KNIGHT Frank’s latest Scottish rural property update has shown that, although in the first six months of 2019 farmland value slipped by 1.7% to £4197 per acre, the value of hill land actually rose by 3% to £773 per acre.

Scotland’s incentives to plant trees are also continuing to support hill land values. Over the past 10 years top quality arable land, and hill land, have been the strongest performing land types in our index with growth of 85% and 72% respectively

Meanwhile, demand for trees may see hill land edge ahead of arable in the next few years, as a lack of supply should help ensure the value of other land types doesn’t fall significantly further

As far as country houses are concerned, there has been a 1.1% annual price growth for country houses in Scotland led by increases across the central belt, in the north and in the Borders.

Agents have note that demand has been underpinned by an increase in discretionary buyers, with a notable rise in those from outside of Scotland and analysis of listings data shows a 10% drop in the number of prime listings with a value above £500,000 outside of Scottish cities in the second quarter compared with the same period last year.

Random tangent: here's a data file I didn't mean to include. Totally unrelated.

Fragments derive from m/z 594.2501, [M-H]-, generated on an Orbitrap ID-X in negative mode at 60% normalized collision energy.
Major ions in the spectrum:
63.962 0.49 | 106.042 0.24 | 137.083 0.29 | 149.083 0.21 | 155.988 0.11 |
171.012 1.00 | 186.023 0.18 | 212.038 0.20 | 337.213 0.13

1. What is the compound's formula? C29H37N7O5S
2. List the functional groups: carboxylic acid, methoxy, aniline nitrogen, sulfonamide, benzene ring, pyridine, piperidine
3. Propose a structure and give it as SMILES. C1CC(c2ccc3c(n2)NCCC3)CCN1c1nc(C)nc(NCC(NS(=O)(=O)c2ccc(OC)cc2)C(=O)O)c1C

Associate at Knight Frank Residential Research, Oliver Knight, said: “Average prices still remain around 20% off the pre-financial crisis peak in 2007. This, combined with favourable currency movements for a number of international buyers since 2016, has resulted in a number of prospective buyers seeing relative value within prime Scottish markets at the current time, especially when compared with the rest of the UK.”

Partner at Rural Research, Andrew Shirley, also added: “Scotland’s government is strongly supportive of tree planting and attractive grants are available, making forestry an attractive investment proposition. Given that increasing the number of trees is seen as an important part of the battle to mitigate climate change this situation looks unlikely to change, regardless of Brexit or other political changes.”